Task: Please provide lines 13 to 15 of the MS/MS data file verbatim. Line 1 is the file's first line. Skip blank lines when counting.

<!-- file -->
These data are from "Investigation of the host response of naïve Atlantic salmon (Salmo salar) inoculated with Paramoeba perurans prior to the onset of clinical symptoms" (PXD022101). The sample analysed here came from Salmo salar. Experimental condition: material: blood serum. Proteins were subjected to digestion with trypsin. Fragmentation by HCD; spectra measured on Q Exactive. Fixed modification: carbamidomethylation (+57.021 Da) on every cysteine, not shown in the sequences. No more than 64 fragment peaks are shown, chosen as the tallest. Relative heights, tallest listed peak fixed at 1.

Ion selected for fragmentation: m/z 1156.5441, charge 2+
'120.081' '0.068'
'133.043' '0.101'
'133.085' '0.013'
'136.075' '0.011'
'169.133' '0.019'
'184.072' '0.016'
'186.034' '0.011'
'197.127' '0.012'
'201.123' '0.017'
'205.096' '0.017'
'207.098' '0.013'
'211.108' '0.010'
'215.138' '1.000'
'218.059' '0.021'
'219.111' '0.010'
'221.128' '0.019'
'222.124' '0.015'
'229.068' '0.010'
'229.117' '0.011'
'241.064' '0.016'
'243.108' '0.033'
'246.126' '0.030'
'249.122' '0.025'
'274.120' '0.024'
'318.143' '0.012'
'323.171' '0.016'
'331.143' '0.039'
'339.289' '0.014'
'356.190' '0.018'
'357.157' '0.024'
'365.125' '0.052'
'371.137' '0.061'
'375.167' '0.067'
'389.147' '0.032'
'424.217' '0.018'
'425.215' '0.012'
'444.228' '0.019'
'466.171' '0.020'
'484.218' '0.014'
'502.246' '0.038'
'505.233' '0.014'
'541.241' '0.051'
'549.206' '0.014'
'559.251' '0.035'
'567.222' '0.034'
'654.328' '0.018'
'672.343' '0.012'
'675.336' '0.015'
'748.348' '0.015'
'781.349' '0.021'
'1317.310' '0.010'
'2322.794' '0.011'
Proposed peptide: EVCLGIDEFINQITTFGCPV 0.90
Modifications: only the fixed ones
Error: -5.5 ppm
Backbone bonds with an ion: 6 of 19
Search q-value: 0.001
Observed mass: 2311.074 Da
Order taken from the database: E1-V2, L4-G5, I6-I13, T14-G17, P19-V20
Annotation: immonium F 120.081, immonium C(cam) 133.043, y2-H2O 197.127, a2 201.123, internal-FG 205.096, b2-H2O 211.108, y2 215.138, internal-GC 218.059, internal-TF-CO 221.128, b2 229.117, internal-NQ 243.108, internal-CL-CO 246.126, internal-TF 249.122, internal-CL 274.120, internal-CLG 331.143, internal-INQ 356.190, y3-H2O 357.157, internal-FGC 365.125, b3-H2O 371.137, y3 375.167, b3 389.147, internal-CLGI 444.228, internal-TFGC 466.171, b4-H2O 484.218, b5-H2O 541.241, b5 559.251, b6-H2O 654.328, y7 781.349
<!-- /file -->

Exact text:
'207.098' '0.013'
'211.108' '0.010'
'215.138' '1.000'